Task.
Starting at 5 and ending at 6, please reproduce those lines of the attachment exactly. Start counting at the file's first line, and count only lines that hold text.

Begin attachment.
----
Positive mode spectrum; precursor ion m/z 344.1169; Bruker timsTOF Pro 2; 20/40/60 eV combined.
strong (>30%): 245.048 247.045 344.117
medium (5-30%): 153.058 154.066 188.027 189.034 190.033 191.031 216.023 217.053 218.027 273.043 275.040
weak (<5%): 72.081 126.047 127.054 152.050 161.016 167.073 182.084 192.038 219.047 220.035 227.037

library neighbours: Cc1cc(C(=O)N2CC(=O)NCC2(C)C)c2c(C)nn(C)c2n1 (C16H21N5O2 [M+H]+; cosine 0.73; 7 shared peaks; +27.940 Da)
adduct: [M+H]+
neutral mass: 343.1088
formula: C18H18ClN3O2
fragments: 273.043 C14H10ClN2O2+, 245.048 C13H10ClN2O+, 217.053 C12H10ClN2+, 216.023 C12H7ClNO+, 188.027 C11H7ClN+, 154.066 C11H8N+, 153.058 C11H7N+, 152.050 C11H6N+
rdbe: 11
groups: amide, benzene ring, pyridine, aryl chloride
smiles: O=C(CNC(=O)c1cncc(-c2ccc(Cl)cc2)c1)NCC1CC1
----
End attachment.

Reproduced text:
library neighbours: Cc1cc(C(=O)N2CC(=O)NCC2(C)C)c2c(C)nn(C)c2n1 (C16H21N5O2 [M+H]+; cosine 0.73; 7 shared peaks; +27.940 Da)
adduct: [M+H]+